Republicans have already violated some of the vows they made in taking stewardship of the House.
Their pledge to cut $100 billion from the budget in one year won't be kept.
The first spending cut measure to come to the floor — imposing a 5 percent spending cut on lawmakers' budgets for office expenses and staff salaries — is hardly in keeping with the promise to return spending back to pre-Obama levels. Such costs have risen by 14 percent since that time.
And for a coming vote seeking to repeal the health care overhaul, the first major initiative of the new Congress, lawmakers won't be allowed to propose changes to the legislation despite Republican promises to end such heavy-handed tactics from the days of Democratic control.
Is business as usual really back so fast? That's not clear one day after Democrat Nancy Pelosi yielded the gavel to the new Republican House leader, John Boehner. The GOP came to power in the House with an agenda that, if carried through, would in fact change how the government spends, taxes and does its legislative business.
But those with long memories may have the feeling they've seen this movie before.
After the GOP won control of Congress in the 1994 elections, the House churned out a series of votes aimed at fulfilling promises made in the party's "Contract With America." Most hit a dead end in the Senate. The GOP's new governing document, "A Pledge to America," covers many of the same themes and faces many of the same problems.
The effort to repeal the health care law, for one, is expected to pass in the House and fail in the Senate, going nowhere.
A look at some of the Republican promises in the campaign that delivered them control of the House, and their prospects now:
CUT SPENDING: "We will roll back government spending to pre-stimulus, pre-bailout levels, saving us at least $100 billion in the first year alone," the GOP pledge stated.
It turns out $100 billion is way out of reach.
By the time the current stopgap spending bill expires March 4, five months of the budget year — which began Oct. 1 — will have passed. Republicans acknowledge it's unrealistic to force even deeper cuts for the rest of the budget year to make up for money that's already been spent at the current, higher levels.
What is more, Republicans juiced up the $100 billion promise in the first place by using as their starting point President Barack Obama's $1.128 trillion budget request, a theoretical figure that was never approved by Congress.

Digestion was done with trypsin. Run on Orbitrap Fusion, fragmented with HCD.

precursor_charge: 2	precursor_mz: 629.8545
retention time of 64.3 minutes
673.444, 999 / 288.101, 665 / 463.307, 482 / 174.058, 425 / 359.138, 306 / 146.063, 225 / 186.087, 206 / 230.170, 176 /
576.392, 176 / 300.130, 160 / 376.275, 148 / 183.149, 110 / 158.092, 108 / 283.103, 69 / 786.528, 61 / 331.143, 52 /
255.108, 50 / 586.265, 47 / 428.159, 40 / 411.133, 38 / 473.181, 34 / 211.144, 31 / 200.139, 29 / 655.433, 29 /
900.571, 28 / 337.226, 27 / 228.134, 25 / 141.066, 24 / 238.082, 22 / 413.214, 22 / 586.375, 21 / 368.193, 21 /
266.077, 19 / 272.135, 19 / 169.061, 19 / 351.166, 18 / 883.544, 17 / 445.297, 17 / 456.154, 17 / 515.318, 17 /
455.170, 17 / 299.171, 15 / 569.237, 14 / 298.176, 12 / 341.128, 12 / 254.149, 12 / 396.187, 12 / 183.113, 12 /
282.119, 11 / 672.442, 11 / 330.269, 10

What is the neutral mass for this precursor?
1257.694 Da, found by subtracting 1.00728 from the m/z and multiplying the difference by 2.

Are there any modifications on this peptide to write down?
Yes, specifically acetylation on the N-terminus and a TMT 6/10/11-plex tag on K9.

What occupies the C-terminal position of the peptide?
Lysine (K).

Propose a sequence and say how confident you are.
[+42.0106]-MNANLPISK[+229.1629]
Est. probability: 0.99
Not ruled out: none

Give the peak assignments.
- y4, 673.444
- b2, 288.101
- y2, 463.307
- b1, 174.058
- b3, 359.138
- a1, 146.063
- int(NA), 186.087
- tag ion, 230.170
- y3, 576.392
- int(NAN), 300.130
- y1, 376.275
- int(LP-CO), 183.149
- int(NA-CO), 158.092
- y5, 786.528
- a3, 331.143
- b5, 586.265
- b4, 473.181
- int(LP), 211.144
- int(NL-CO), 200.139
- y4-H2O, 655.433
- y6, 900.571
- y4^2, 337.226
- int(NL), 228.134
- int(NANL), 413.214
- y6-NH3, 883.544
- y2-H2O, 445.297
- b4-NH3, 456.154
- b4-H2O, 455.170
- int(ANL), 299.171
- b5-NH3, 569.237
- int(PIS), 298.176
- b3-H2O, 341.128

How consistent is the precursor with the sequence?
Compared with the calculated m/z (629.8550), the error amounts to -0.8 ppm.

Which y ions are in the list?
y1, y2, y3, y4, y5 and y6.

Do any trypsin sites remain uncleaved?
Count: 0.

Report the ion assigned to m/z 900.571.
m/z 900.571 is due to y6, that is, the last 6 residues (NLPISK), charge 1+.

Republicans are bristling at accusations that they're backtracking from the $100 billion promise even as they concede they can't pull it off. Budget Committee Chairman Paul Ryan, R-Wis., said Republicans will set spending limits "for the remainder" of the budget year at levels in effect before the 2009 stimulus.
CUTTING CONGRESS' SPENDING: Thursday's vote to curb spending for office expenses for House leaders, rank and file lawmakers and committees would save about $35 million by cutting their budgets by 5 percent. But the amount of money provided, for example, for expenses for rank and file office expenses has gone up by 14 percent since 2008.
Brendan Buck, a spokesman for Speaker John Boehner, R-Ohio, said Thursday's cut "is just the first installment," and that further cuts are possible when Republicans wrap up the 2011 budget process in coming months. He noted that the Pledge to America doesn't commit Congress to cutting its budget to 2008 levels; rather it promises to cut domestic accounts, taken as a whole, back to those levels.
The budgets of House leadership offices have gone up by 8 percent since 2008. The House Appropriations Committee's budget has gone up by 5 percent since 2008 but new Chairman Harold Rogers, R-Ky., orchestrated a 9 percent cut.
REFORM CONGRESS: "We will let any lawmaker — Democrat or Republican — offer amendments to reduce spending," the pledge said. "House Democrats have relied heavily on what are known as 'martial law' procedures during the current Congress, particularly provisions that allow them to bring any bill to the floor with little or no notice and deny Republican members of Congress or even factions of their own party their right to debate and offer amendments or substitutes for consideration or vote."
Despite the promise of more open debate and the opportunity to offer floor amendments, GOP leaders will bring legislation to repeal Obama's signature health care overhaul bill to the floor next week and deny Democrats any chance to try to preserve popular provisions.
Republicans say that repealing the health care measure is a core campaign promise that deserves an up or down vote.
But it denies minority Democrats the chance to force individual votes on certain provisions of the new law, such as the ban on insurance company discrimination against people with pre-existing illness or the measure allowing children to stay on their parents' health plan until they turn 26.
Blocking votes on such popular provisions would protect newly elected Republicans, especially in swing districts, from politically difficult decisions. It also would guarantee a united GOP front against the bill.
Democrats also say that repealing the health care law would add to the deficit, contrary to the GOP's promise to curb runaway deficits. The nonpartisan Congressional Budget Office's most recent estimate says that the Democratic health measure would reduce the deficit by $143 billion over the coming decade, savings that would disappear if the law is repealed. Republicans counter that that figure is unrealistic.
Thursday's vote to cut lawmakers' budgets was also brought to the floor under a procedure that blocked conservatives from offering deeper cuts.